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Erren Geraud Kelly

White girl with dreads

And I love the way she rocks them
As Bob Marley plays in the coffeehouse
In a small college town
Just as a Charlie Parker cd
Is fading away in my headphones
She's wearing the colors of Jamaica
Around her neck and it
Suits her
To grow dreads is to be
Married to your hair; it's a commitment
Some take as long as 10 years
To grow dreads
Which come down to her
Like Samson, her hair gives her
I should ask her if she has
Some black in her
Or more bluntly
Does she want some black
In her?
Cos now, her body reminds me
Of a yogi's
And I'm imagining it
Bending into shapes
More complicated than algebra
And she's either sending a text
On her smartphone
Or receiving one
I'm thinking maybe she's jewish
Or Italian
She looks soulful and ethnic
I look at her again and she
Looks so epic
I look at her a third time
With the same voraciousness
Dagwood has when he sees a
Six foot long sandwich

I'm not a reggae head; I'm more
Into jazz
But I don't care, cos her body
Is a jazz song all its own
I'm imagining her dreads
Under a sunsplash of a
Washing all the drama

The Beer Coaster...after the poem The Lanyard by Billy Collins

the other day, as I was
quickly surfing the web
like a lab mouse in
moving from youtube,to
extremist web page to
pop-ups about male enhancer

I stumbled upon a web site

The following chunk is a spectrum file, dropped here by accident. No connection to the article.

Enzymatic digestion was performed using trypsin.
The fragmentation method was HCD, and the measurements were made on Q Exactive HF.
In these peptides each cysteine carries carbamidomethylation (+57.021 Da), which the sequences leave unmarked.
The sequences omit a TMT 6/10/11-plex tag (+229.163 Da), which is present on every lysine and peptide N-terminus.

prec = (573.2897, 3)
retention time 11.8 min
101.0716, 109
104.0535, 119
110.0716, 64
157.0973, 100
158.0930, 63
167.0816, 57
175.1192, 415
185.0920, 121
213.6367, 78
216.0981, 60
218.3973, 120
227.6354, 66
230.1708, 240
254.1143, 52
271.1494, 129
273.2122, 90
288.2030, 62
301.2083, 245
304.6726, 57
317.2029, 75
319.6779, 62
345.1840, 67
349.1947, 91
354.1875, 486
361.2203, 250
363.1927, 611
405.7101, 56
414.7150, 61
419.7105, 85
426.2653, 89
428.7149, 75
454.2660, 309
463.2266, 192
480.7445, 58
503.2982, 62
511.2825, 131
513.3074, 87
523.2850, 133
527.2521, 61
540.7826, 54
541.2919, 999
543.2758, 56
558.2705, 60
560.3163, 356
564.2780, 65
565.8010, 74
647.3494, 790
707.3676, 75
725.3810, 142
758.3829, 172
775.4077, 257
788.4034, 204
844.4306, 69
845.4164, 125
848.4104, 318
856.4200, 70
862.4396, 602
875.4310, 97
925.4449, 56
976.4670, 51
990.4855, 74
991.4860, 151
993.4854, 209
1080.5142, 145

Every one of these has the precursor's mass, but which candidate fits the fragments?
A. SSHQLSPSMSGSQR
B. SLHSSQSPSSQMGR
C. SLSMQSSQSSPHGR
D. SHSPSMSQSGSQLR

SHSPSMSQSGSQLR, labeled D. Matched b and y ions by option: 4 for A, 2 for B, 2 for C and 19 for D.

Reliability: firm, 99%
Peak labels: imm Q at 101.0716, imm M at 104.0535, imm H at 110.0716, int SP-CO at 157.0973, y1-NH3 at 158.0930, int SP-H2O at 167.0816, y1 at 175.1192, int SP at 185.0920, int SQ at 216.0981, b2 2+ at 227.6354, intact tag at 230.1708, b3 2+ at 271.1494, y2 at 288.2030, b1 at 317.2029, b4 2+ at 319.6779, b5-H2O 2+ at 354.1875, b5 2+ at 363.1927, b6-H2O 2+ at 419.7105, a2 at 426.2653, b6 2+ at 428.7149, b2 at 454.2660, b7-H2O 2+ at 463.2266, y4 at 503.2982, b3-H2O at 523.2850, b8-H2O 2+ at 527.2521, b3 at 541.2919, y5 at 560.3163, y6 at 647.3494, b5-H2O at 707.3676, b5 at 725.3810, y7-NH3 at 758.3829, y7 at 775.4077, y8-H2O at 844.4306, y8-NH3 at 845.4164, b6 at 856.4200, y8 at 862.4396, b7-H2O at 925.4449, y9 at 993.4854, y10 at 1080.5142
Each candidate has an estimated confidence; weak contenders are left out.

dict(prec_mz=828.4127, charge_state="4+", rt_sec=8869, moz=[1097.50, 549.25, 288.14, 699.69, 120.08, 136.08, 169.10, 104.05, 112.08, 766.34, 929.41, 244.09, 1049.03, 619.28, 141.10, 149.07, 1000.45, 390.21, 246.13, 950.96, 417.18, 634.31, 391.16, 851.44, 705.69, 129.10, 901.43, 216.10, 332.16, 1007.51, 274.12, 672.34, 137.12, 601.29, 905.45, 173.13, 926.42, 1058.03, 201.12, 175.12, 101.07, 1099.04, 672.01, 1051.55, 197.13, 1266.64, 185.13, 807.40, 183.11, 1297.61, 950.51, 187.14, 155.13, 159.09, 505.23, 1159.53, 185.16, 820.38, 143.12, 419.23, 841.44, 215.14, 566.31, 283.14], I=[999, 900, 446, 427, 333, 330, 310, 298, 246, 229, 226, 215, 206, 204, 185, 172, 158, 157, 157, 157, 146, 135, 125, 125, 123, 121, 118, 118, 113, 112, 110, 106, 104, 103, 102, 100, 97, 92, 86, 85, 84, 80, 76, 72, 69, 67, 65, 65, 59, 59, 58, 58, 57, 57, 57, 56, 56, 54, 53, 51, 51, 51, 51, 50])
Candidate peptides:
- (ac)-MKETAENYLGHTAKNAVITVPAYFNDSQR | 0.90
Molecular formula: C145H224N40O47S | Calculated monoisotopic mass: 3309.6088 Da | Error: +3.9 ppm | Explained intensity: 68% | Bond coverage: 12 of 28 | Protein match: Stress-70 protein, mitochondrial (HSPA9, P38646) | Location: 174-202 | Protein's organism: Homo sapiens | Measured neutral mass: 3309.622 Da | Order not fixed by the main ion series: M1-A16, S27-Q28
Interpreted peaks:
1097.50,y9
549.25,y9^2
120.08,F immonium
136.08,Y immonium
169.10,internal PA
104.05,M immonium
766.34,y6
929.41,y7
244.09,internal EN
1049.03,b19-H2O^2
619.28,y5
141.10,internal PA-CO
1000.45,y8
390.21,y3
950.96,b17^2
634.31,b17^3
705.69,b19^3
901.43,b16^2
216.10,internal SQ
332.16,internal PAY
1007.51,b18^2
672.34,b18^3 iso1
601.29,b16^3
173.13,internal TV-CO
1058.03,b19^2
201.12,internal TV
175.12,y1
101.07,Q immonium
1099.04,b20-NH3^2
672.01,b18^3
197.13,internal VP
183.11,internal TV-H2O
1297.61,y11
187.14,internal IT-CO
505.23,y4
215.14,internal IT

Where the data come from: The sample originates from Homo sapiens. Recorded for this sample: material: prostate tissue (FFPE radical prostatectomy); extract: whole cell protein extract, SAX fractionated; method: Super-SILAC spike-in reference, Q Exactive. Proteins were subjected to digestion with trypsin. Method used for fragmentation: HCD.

that sold beer coasters

no soul food dish ever
eaten by an urban author
ever left a more profund effect as

I was transported in dreams
like capain kirk
back to childhood summers
in Louisiana, near a bayou
where I sat at a bench
facing little circles of wood
sandpaper, knives and watercolor

we learned how to make a beer coaster
a gift, we would give to our

I had never seen a beer coaster
I doubted if my daddy even cared
but that didn't stop me from
cutting and sawing and sanding
and painting designs on it
personalizing it for

my father gave me half his
which helped created me
and gave me will, and drive and

I gave him a beer coaster

here are thousands of dollars. several
years of clothes and tons of life
to pursue your dreams and hair-brained
schemes, and attempts
to impress girls, he said

and here is the beer coaster
I handed to him with a smile
a gift, I made with help from
a counselor

I'm giving you my name, my looks
some ambition, a typewriter, a broken down
and enough moxie to power a

and here is your beer coaster, daddy

and I wish to say to you now,not a smaller truth
not the rueful admission
that you can never repay your father, but that

as my father accepted this pathetic
useless, inanimate tool, I made one day
at camp

I felt I was fulfilling
my role as the good son

that I had truly accomplished something

©2016 by Erren Geraud Kelly

Erren Geraud Kelly's poetry has been published in allegro, red fez, crack the spine, oddville press and in numerous literary journals in print and online in the United States and Europe. Kelly recieved a B.A. in english-creative writing from Louisiana State University in Baton Rouge.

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